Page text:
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Copyright 2004 Tara K. Harper.  All rights reserved.

TARA K. HARPER
WRITER'S WORKSHOP
Multiple Points of View

Writing from More than One POV
Problems with Multiple POVs
Being Fair to Your Characters


Writing from More than One POV
    

Writing from more than one point of view (POV) means writing from the viewpoint of more than one character.  For example, it could mean writing from Mike's view, then switching to Joyce's view, then switching to Rick's view, then switching back to Mike...  Writing from more than one POV can be distracting to the reader.

It is a common misconception that writing in third person means you should take advantage of each character's POV and write from each one.  Yes, the third-person narrative is omniscient.  However, the omniscient view does not mean you must divide your reader's attention in order to be fair to each character.  Skilled writers present more than one POV but still keep their stories focused.

Writing from multiple POVs without keeping the story focused -- that is one of the most common mistakes I see new writers make.  In particular, I think writers with a background in RPG (role-playing games) make this mistake often.  The temptation is to weight each character in the group (in fantasy in particular) equally, just as it is done in RPG.  But stories are a different medium than RPG.  In stories, multiple POVs can clutter and confuse plotline, goals, pacing, and so on.  It's not that multiple POVs can't be done well.  It's just that most aspiring writers have not usually developed or honed the skills to do that effectively in their first book.

Writing from multiple POVs does not mean you cannot include side scenes about secondary characters or that you cannot include scenes without the main character.  As long as these secondary scenes remain focused on the main story, the scenes will work.  Such third-person writing allows you to introduce information about secondary characters (including villains, of course) that the main character cannot yet know.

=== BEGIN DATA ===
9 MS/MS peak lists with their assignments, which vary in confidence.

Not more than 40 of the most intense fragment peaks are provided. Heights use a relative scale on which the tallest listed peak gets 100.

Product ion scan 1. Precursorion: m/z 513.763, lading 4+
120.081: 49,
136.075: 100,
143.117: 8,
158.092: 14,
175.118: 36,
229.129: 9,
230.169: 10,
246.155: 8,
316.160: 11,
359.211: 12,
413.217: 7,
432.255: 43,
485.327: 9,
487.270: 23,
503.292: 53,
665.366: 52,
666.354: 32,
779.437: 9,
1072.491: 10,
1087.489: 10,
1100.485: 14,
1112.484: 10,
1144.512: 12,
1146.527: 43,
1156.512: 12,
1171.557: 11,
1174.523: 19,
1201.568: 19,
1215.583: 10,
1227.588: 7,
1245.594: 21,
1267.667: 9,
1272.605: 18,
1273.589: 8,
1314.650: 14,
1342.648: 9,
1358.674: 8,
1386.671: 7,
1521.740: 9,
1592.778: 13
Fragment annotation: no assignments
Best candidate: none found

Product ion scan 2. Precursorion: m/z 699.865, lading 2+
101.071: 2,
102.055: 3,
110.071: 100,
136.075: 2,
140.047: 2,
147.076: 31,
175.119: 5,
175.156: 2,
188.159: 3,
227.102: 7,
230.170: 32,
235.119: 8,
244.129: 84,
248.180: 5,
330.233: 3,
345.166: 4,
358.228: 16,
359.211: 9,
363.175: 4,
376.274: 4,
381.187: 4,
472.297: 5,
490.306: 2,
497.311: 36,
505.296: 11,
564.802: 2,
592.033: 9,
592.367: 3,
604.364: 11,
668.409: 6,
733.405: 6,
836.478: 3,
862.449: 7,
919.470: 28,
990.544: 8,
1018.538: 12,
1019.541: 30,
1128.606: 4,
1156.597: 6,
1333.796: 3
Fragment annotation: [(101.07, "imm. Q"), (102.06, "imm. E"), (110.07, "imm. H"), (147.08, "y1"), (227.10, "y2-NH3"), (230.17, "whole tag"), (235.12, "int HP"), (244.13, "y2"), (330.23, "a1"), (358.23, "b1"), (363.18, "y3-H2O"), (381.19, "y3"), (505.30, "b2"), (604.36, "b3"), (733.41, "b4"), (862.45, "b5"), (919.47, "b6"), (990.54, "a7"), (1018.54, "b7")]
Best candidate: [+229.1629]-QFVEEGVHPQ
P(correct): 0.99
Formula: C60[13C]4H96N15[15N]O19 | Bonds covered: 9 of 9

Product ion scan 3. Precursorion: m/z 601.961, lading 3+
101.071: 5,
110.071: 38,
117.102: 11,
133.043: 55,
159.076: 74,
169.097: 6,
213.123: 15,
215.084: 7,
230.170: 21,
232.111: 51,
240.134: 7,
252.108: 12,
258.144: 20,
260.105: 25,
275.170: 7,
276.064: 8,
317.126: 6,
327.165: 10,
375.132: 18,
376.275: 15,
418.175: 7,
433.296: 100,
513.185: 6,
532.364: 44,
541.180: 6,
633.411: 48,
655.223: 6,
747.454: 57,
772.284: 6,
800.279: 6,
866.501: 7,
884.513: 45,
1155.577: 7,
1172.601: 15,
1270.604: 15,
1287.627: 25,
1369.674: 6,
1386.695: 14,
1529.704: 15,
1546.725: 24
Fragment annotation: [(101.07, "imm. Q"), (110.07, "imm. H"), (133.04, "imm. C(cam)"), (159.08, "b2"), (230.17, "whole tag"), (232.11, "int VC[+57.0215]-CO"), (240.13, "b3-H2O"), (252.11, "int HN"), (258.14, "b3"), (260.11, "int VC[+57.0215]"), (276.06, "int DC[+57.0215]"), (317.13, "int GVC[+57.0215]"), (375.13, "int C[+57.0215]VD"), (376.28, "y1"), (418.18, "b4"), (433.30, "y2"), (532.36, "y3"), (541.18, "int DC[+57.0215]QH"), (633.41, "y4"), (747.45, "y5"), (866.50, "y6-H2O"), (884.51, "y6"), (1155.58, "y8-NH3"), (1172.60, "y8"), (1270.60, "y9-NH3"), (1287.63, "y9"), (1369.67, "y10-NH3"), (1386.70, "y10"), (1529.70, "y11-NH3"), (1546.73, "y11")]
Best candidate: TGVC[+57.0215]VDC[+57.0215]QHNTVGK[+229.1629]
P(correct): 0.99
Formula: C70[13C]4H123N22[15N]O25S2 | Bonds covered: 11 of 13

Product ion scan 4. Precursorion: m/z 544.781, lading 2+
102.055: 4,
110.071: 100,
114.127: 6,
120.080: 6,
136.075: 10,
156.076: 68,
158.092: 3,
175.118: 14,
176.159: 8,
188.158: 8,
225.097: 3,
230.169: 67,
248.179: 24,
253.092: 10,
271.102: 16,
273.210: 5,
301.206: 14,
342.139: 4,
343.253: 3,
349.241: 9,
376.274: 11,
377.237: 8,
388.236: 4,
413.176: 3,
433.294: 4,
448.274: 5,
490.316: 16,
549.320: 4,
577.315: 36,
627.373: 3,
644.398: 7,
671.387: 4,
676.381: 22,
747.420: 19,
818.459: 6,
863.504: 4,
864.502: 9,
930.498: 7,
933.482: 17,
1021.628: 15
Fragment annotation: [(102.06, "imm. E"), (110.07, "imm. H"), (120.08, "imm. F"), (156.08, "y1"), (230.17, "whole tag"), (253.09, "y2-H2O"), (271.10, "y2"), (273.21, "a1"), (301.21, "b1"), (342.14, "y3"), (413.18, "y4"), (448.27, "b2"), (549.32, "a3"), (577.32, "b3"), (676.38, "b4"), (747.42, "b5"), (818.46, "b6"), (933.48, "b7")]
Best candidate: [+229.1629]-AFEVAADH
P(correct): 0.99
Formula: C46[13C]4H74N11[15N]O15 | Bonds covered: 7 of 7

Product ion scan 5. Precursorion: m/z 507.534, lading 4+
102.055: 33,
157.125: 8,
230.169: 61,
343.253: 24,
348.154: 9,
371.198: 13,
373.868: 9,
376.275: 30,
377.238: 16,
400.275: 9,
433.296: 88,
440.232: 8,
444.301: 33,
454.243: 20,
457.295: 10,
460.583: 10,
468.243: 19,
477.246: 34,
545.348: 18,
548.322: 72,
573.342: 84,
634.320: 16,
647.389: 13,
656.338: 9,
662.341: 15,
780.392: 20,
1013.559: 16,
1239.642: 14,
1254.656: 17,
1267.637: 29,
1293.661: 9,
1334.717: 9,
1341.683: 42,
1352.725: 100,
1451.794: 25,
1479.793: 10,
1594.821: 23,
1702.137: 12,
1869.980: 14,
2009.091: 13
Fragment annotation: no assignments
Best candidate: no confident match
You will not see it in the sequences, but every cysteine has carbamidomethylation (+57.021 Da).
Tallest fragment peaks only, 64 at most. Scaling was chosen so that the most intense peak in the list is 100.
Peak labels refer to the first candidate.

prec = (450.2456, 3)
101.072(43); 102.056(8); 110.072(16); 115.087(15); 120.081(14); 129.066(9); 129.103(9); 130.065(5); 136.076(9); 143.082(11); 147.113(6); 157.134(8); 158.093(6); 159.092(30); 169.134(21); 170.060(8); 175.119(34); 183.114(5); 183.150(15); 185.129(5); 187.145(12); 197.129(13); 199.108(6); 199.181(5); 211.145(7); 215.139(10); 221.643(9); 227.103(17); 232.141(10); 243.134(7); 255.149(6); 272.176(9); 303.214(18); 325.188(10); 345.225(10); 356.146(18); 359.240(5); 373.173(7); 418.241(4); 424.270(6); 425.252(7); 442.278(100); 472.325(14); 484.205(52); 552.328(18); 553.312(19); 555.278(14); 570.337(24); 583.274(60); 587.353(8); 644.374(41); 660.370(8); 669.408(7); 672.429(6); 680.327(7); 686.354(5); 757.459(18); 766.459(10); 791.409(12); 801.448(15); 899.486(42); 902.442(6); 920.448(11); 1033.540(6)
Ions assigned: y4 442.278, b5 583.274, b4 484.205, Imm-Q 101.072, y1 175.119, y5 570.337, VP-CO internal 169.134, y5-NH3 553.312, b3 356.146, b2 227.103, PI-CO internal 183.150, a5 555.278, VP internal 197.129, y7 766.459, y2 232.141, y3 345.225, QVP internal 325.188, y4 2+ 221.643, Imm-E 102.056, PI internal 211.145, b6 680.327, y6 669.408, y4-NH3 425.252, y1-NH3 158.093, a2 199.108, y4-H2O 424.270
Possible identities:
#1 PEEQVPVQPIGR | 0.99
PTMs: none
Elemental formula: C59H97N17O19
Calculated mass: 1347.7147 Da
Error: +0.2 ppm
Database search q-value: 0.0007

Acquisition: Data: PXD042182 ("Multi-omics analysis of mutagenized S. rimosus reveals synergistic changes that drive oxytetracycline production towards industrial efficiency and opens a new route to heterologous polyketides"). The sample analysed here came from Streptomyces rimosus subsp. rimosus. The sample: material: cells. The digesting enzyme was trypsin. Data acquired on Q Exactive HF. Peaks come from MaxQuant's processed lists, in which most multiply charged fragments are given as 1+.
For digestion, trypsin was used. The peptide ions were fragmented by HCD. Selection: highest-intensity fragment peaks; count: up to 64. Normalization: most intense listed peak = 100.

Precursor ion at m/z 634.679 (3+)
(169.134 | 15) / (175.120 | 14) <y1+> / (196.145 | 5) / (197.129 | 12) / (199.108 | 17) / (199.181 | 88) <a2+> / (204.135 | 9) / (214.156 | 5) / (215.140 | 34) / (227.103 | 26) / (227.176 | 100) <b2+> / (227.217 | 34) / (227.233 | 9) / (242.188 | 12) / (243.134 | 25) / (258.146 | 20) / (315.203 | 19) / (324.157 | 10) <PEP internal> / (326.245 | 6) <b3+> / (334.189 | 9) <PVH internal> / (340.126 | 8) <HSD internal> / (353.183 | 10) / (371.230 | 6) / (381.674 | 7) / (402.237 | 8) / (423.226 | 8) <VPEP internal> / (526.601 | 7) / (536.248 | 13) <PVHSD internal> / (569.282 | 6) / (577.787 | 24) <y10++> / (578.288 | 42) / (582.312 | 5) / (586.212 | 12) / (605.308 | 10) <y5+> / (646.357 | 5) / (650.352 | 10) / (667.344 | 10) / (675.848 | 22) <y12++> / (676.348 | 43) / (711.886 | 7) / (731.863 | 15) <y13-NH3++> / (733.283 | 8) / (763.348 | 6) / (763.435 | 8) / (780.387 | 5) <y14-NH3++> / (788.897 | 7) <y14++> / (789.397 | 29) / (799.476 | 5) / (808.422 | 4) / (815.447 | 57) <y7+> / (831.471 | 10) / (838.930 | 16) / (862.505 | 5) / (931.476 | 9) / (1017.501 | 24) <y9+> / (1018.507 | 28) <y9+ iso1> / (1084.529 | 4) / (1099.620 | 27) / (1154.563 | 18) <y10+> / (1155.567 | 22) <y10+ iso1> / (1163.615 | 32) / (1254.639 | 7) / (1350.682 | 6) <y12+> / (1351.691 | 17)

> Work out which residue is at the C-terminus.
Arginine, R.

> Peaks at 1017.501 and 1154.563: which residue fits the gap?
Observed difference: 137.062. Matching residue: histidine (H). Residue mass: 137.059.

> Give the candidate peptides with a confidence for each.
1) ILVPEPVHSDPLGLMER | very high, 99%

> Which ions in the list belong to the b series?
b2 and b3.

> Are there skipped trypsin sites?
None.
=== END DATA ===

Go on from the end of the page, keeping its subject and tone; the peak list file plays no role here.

If you feel you must write from more than one POV, you should ask yourself these two questions:  Are you writing a single story that has elements which really must be presented through different eyes/views?  How many stories are you trying to tell?  You might actually have more than one story in your book.

Combining more than one story in a single book presents three problems.  It:  a) distracts the reader from each of the other characters as each viewpoint is encountered,  b) detracts from each point/issue made by each character as soon as the next character's POV is encountered, and c) is unfair to the reader.  If there are two main characters, there are two stories.  If there are three main characters, there are three stories.  Don't weaken each character or story by dividing the reader's emotions.  This forces the reader to choose among the characters for the one person in which to make the emotional investment while reading.

If you cannot focus your story more clearly, then give each character equal weight in his own arena, his own story.  Or, if you are a strong enough writer (like James P. Hogan or Mike Resnick), you will make sure that each POV tells part of the same story.  A good multiple-POV book focuses the characters in the same direction.  With a skilled writer, jumping between viewpoints does not also fracture the story.

Have I ever written from multiple POVs?  Yes.  In my first novel (which was published as two books), the two main characters were separated at a few points in the story.  I got away with the two POVs in these places because, even though there were two main characters, one was much more "main" than the other.  Also, the separated characters remained focused on the goal of the story, and the story remained focused on the more-important character (the wolfwalker).  Without these advantages, the two POVs could have weakened the story significantly, and I might still be an unpublished author today.